Smithey does the usual wellness checks for obstetric patients, including urinalysis, blood pressure and other routine observations concerning the mother’s and fetus’ health. “She has a library of books available for patients to check out until their following visit,” Ward said. The pregnancy went well, but, as

with some things in life, Baby Patrick decided to enter the world a little ahead of schedule. Ward started leaking amniotic fluid in her final weeks of pregnancy and was put on bed rest. “Debbie thought it was false labor,” she said. “She told me I was in bed rest throughout the final weeks of my pregnancy.

Patrick Ward, 2, seated on the lap of his mother, Kayla Ward, enjoyed cake at his birthday party at the park.

Connection Magazine | 21

“My back was hurting. Debbie said sometimes a warm shower would stop false labor, but as soon as I got into the shower, I immediately felt as if I had to get back out. The bed rest never took place. He was delivered the same day.” It was a surprise to Kayla and her husband Justin, to say the least. “I’m a planner,” Ward said. “I wasn’t ready yet. By the time I realized I was in labor, it was only another 2-1/2 hours before he got here. He was a month early. I wasn’t able to get my candles or music playlist ready ... none of that happened. There was no time.” Smithey arrived and soon Baby Patrick was lying in his mother’s arms. “I had to go to the hospital for a couple of hours for observation and fluids,” Ward said. “But that was a fluke. It’s shouldn’t happen again. But the doctors and staff were really nice.” Now pregnant with her second child, she and Justin are using a midwife again. “I’m ready for anything this time,” she said. “It could be a long haul or it could be really quick.” Due in February, Ward is looking forward to another home birth and the quiet atmosphere that can’t be found in a hospital ward with call bells ringing and nurses bustling in every two hours to check vitals signs. “It’s more of a personal, caring experience,” Ward said. “It’s more about patient-directed care choices. I like to plan, know what’s happening and be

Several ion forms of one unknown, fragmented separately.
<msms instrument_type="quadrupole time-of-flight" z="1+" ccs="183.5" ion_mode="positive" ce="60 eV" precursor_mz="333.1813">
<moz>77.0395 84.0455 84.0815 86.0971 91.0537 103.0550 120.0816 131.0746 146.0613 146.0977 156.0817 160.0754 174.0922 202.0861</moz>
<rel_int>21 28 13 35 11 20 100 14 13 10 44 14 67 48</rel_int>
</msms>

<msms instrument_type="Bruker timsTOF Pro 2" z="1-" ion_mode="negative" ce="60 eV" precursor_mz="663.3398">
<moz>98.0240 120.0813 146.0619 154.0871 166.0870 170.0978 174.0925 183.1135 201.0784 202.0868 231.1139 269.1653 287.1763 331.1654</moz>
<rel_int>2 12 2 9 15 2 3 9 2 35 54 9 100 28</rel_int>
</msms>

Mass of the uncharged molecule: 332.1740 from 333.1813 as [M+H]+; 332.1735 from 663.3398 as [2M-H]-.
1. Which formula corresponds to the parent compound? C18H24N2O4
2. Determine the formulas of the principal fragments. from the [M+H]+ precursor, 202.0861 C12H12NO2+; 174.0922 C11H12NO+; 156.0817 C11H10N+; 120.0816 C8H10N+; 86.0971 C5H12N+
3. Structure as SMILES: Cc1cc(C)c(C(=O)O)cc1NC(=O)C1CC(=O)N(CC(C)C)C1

Kayla Ward is pictured here with her husband, Justin, and their first child, Patrick, just after his birth in September 2015. After being delivered with the assistance of a midwife, Kayla was taken to the hospital for observation following that birth, but was released within a few hours.